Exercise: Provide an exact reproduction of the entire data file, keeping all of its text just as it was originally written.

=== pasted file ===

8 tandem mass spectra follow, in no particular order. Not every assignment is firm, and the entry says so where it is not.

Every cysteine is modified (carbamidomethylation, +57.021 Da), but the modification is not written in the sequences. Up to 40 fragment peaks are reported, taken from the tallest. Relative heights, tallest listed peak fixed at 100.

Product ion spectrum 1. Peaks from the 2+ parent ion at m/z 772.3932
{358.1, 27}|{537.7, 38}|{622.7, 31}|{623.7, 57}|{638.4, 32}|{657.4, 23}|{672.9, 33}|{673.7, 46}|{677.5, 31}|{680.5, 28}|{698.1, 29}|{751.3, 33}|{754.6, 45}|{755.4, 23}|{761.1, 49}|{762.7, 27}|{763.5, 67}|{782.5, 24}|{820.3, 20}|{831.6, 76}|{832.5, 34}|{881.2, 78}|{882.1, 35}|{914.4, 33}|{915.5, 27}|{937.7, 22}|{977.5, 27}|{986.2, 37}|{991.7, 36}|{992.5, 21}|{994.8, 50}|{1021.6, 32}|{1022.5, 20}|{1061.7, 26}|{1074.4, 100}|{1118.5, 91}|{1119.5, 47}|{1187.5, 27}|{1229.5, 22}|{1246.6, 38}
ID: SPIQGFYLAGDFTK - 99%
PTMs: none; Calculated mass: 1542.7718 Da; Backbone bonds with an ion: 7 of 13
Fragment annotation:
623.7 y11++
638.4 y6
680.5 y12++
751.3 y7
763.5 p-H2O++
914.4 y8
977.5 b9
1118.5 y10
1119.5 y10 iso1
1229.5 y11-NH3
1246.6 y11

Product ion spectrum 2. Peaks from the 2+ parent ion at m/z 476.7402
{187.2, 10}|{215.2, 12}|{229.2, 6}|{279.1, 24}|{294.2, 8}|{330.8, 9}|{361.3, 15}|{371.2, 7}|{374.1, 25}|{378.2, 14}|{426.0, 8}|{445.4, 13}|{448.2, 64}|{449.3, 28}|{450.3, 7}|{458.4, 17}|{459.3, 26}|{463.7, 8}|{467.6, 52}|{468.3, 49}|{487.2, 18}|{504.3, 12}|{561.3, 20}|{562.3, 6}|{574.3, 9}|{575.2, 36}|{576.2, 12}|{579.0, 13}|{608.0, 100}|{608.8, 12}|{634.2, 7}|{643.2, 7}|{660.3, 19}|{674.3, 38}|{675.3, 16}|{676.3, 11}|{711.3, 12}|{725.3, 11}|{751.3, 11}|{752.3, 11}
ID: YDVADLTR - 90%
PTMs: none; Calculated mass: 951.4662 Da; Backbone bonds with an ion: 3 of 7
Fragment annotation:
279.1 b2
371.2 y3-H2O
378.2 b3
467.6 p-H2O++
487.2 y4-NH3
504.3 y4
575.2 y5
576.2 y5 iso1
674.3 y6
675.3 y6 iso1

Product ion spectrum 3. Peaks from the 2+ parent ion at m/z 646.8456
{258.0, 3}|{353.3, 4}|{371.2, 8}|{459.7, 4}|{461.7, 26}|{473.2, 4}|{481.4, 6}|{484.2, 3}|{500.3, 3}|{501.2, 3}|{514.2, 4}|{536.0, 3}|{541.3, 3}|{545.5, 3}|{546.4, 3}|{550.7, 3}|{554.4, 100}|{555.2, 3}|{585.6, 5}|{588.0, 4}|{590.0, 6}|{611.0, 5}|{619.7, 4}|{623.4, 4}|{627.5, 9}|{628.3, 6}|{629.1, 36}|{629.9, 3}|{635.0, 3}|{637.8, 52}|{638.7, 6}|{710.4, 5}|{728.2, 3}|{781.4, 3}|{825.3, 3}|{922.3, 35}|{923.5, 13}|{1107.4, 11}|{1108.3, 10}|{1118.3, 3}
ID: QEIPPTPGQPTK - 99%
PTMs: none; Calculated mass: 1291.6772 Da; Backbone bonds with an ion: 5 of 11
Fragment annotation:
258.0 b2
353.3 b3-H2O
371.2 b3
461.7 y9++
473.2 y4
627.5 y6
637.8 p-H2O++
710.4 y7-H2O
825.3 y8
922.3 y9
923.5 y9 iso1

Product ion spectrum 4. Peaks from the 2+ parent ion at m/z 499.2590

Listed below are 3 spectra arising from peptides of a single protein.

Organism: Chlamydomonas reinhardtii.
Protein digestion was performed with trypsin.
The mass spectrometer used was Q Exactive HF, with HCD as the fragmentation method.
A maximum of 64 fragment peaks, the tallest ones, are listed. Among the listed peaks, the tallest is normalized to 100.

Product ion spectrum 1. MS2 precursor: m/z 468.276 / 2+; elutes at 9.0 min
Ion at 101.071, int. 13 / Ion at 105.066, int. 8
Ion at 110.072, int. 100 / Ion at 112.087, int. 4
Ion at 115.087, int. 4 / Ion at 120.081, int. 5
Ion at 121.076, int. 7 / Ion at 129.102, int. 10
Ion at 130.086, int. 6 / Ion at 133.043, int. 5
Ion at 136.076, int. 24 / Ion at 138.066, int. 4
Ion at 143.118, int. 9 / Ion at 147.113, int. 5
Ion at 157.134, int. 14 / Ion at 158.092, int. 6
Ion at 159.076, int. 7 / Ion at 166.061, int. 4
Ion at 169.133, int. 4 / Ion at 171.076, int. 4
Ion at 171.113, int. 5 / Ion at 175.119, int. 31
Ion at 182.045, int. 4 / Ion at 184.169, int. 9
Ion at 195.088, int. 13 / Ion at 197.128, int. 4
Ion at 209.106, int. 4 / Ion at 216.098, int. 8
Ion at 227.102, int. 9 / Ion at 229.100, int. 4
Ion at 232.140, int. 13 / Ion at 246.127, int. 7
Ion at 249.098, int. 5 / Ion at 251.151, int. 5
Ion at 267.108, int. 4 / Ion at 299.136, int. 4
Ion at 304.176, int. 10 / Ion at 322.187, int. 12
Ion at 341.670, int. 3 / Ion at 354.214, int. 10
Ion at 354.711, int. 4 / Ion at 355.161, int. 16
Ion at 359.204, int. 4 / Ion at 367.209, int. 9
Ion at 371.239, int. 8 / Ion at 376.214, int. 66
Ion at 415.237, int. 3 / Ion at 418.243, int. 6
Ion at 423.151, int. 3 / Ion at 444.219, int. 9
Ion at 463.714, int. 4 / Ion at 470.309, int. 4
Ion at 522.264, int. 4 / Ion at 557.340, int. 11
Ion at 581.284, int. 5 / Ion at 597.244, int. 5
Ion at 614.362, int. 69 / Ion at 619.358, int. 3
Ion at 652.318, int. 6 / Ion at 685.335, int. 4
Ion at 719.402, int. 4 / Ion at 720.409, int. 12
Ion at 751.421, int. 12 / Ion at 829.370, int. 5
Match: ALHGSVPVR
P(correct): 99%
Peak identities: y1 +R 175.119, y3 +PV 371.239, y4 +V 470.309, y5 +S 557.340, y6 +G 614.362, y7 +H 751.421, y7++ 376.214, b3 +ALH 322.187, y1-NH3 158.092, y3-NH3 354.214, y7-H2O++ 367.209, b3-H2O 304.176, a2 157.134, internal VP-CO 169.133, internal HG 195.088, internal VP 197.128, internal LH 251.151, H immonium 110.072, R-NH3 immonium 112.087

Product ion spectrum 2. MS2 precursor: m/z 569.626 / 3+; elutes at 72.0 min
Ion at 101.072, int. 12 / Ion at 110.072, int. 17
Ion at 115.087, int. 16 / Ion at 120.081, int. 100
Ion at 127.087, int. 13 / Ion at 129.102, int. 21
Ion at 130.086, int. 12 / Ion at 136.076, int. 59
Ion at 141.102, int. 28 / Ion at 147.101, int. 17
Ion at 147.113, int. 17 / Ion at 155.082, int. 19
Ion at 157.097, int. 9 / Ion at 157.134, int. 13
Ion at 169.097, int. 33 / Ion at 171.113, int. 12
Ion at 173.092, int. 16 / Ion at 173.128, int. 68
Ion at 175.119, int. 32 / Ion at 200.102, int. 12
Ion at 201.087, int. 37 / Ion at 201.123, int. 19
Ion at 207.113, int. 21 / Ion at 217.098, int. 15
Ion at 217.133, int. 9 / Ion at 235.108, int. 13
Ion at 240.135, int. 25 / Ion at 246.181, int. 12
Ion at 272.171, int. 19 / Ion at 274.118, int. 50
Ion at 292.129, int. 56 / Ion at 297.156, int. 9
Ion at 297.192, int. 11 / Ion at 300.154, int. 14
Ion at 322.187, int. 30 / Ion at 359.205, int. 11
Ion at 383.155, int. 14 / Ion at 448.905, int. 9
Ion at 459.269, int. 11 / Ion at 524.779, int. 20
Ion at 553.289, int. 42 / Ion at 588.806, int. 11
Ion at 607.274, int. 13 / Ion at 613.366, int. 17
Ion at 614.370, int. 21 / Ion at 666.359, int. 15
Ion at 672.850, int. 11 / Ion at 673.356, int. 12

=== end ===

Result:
8 tandem mass spectra follow, in no particular order. Not every assignment is firm, and the entry says so where it is not.

Every cysteine is modified (carbamidomethylation, +57.021 Da), but the modification is not written in the sequences. Up to 40 fragment peaks are reported, taken from the tallest. Relative heights, tallest listed peak fixed at 100.

Product ion spectrum 1. Peaks from the 2+ parent ion at m/z 772.3932
{358.1, 27}|{537.7, 38}|{622.7, 31}|{623.7, 57}|{638.4, 32}|{657.4, 23}|{672.9, 33}|{673.7, 46}|{677.5, 31}|{680.5, 28}|{698.1, 29}|{751.3, 33}|{754.6, 45}|{755.4, 23}|{761.1, 49}|{762.7, 27}|{763.5, 67}|{782.5, 24}|{820.3, 20}|{831.6, 76}|{832.5, 34}|{881.2, 78}|{882.1, 35}|{914.4, 33}|{915.5, 27}|{937.7, 22}|{977.5, 27}|{986.2, 37}|{991.7, 36}|{992.5, 21}|{994.8, 50}|{1021.6, 32}|{1022.5, 20}|{1061.7, 26}|{1074.4, 100}|{1118.5, 91}|{1119.5, 47}|{1187.5, 27}|{1229.5, 22}|{1246.6, 38}
ID: SPIQGFYLAGDFTK - 99%
PTMs: none; Calculated mass: 1542.7718 Da; Backbone bonds with an ion: 7 of 13
Fragment annotation:
623.7 y11++
638.4 y6
680.5 y12++
751.3 y7
763.5 p-H2O++
914.4 y8
977.5 b9
1118.5 y10
1119.5 y10 iso1
1229.5 y11-NH3
1246.6 y11

Product ion spectrum 2. Peaks from the 2+ parent ion at m/z 476.7402
{187.2, 10}|{215.2, 12}|{229.2, 6}|{279.1, 24}|{294.2, 8}|{330.8, 9}|{361.3, 15}|{371.2, 7}|{374.1, 25}|{378.2, 14}|{426.0, 8}|{445.4, 13}|{448.2, 64}|{449.3, 28}|{450.3, 7}|{458.4, 17}|{459.3, 26}|{463.7, 8}|{467.6, 52}|{468.3, 49}|{487.2, 18}|{504.3, 12}|{561.3, 20}|{562.3, 6}|{574.3, 9}|{575.2, 36}|{576.2, 12}|{579.0, 13}|{608.0, 100}|{608.8, 12}|{634.2, 7}|{643.2, 7}|{660.3, 19}|{674.3, 38}|{675.3, 16}|{676.3, 11}|{711.3, 12}|{725.3, 11}|{751.3, 11}|{752.3, 11}
ID: YDVADLTR - 90%
PTMs: none; Calculated mass: 951.4662 Da; Backbone bonds with an ion: 3 of 7
Fragment annotation:
279.1 b2
371.2 y3-H2O
378.2 b3
467.6 p-H2O++
487.2 y4-NH3
504.3 y4
575.2 y5
576.2 y5 iso1
674.3 y6
675.3 y6 iso1

Product ion spectrum 3. Peaks from the 2+ parent ion at m/z 646.8456
{258.0, 3}|{353.3, 4}|{371.2, 8}|{459.7, 4}|{461.7, 26}|{473.2, 4}|{481.4, 6}|{484.2, 3}|{500.3, 3}|{501.2, 3}|{514.2, 4}|{536.0, 3}|{541.3, 3}|{545.5, 3}|{546.4, 3}|{550.7, 3}|{554.4, 100}|{555.2, 3}|{585.6, 5}|{588.0, 4}|{590.0, 6}|{611.0, 5}|{619.7, 4}|{623.4, 4}|{627.5, 9}|{628.3, 6}|{629.1, 36}|{629.9, 3}|{635.0, 3}|{637.8, 52}|{638.7, 6}|{710.4, 5}|{728.2, 3}|{781.4, 3}|{825.3, 3}|{922.3, 35}|{923.5, 13}|{1107.4, 11}|{1108.3, 10}|{1118.3, 3}
ID: QEIPPTPGQPTK - 99%
PTMs: none; Calculated mass: 1291.6772 Da; Backbone bonds with an ion: 5 of 11
Fragment annotation:
258.0 b2
353.3 b3-H2O
371.2 b3
461.7 y9++
473.2 y4
627.5 y6
637.8 p-H2O++
710.4 y7-H2O
825.3 y8
922.3 y9
923.5 y9 iso1

Product ion spectrum 4. Peaks from the 2+ parent ion at m/z 499.2590

Listed below are 3 spectra arising from peptides of a single protein.

Organism: Chlamydomonas reinhardtii.
Protein digestion was performed with trypsin.
The mass spectrometer used was Q Exactive HF, with HCD as the fragmentation method.
A maximum of 64 fragment peaks, the tallest ones, are listed. Among the listed peaks, the tallest is normalized to 100.

Product ion spectrum 1. MS2 precursor: m/z 468.276 / 2+; elutes at 9.0 min
Ion at 101.071, int. 13 / Ion at 105.066, int. 8
Ion at 110.072, int. 100 / Ion at 112.087, int. 4
Ion at 115.087, int. 4 / Ion at 120.081, int. 5
Ion at 121.076, int. 7 / Ion at 129.102, int. 10
Ion at 130.086, int. 6 / Ion at 133.043, int. 5
Ion at 136.076, int. 24 / Ion at 138.066, int. 4
Ion at 143.118, int. 9 / Ion at 147.113, int. 5
Ion at 157.134, int. 14 / Ion at 158.092, int. 6
Ion at 159.076, int. 7 / Ion at 166.061, int. 4
Ion at 169.133, int. 4 / Ion at 171.076, int. 4
Ion at 171.113, int. 5 / Ion at 175.119, int. 31
Ion at 182.045, int. 4 / Ion at 184.169, int. 9
Ion at 195.088, int. 13 / Ion at 197.128, int. 4
Ion at 209.106, int. 4 / Ion at 216.098, int. 8
Ion at 227.102, int. 9 / Ion at 229.100, int. 4
Ion at 232.140, int. 13 / Ion at 246.127, int. 7
Ion at 249.098, int. 5 / Ion at 251.151, int. 5
Ion at 267.108, int. 4 / Ion at 299.136, int. 4
Ion at 304.176, int. 10 / Ion at 322.187, int. 12
Ion at 341.670, int. 3 / Ion at 354.214, int. 10
Ion at 354.711, int. 4 / Ion at 355.161, int. 16
Ion at 359.204, int. 4 / Ion at 367.209, int. 9
Ion at 371.239, int. 8 / Ion at 376.214, int. 66
Ion at 415.237, int. 3 / Ion at 418.243, int. 6
Ion at 423.151, int. 3 / Ion at 444.219, int. 9
Ion at 463.714, int. 4 / Ion at 470.309, int. 4
Ion at 522.264, int. 4 / Ion at 557.340, int. 11
Ion at 581.284, int. 5 / Ion at 597.244, int. 5
Ion at 614.362, int. 69 / Ion at 619.358, int. 3
Ion at 652.318, int. 6 / Ion at 685.335, int. 4
Ion at 719.402, int. 4 / Ion at 720.409, int. 12
Ion at 751.421, int. 12 / Ion at 829.370, int. 5
Match: ALHGSVPVR
P(correct): 99%
Peak identities: y1 +R 175.119, y3 +PV 371.239, y4 +V 470.309, y5 +S 557.340, y6 +G 614.362, y7 +H 751.421, y7++ 376.214, b3 +ALH 322.187, y1-NH3 158.092, y3-NH3 354.214, y7-H2O++ 367.209, b3-H2O 304.176, a2 157.134, internal VP-CO 169.133, internal HG 195.088, internal VP 197.128, internal LH 251.151, H immonium 110.072, R-NH3 immonium 112.087

Product ion spectrum 2. MS2 precursor: m/z 569.626 / 3+; elutes at 72.0 min
Ion at 101.072, int. 12 / Ion at 110.072, int. 17
Ion at 115.087, int. 16 / Ion at 120.081, int. 100
Ion at 127.087, int. 13 / Ion at 129.102, int. 21
Ion at 130.086, int. 12 / Ion at 136.076, int. 59
Ion at 141.102, int. 28 / Ion at 147.101, int. 17
Ion at 147.113, int. 17 / Ion at 155.082, int. 19
Ion at 157.097, int. 9 / Ion at 157.134, int. 13
Ion at 169.097, int. 33 / Ion at 171.113, int. 12
Ion at 173.092, int. 16 / Ion at 173.128, int. 68
Ion at 175.119, int. 32 / Ion at 200.102, int. 12
Ion at 201.087, int. 37 / Ion at 201.123, int. 19
Ion at 207.113, int. 21 / Ion at 217.098, int. 15
Ion at 217.133, int. 9 / Ion at 235.108, int. 13
Ion at 240.135, int. 25 / Ion at 246.181, int. 12
Ion at 272.171, int. 19 / Ion at 274.118, int. 50
Ion at 292.129, int. 56 / Ion at 297.156, int. 9
Ion at 297.192, int. 11 / Ion at 300.154, int. 14
Ion at 322.187, int. 30 / Ion at 359.205, int. 11
Ion at 383.155, int. 14 / Ion at 448.905, int. 9
Ion at 459.269, int. 11 / Ion at 524.779, int. 20
Ion at 553.289, int. 42 / Ion at 588.806, int. 11
Ion at 607.274, int. 13 / Ion at 613.366, int. 17
Ion at 614.370, int. 21 / Ion at 666.359, int. 15
Ion at 672.850, int. 11 / Ion at 673.356, int. 12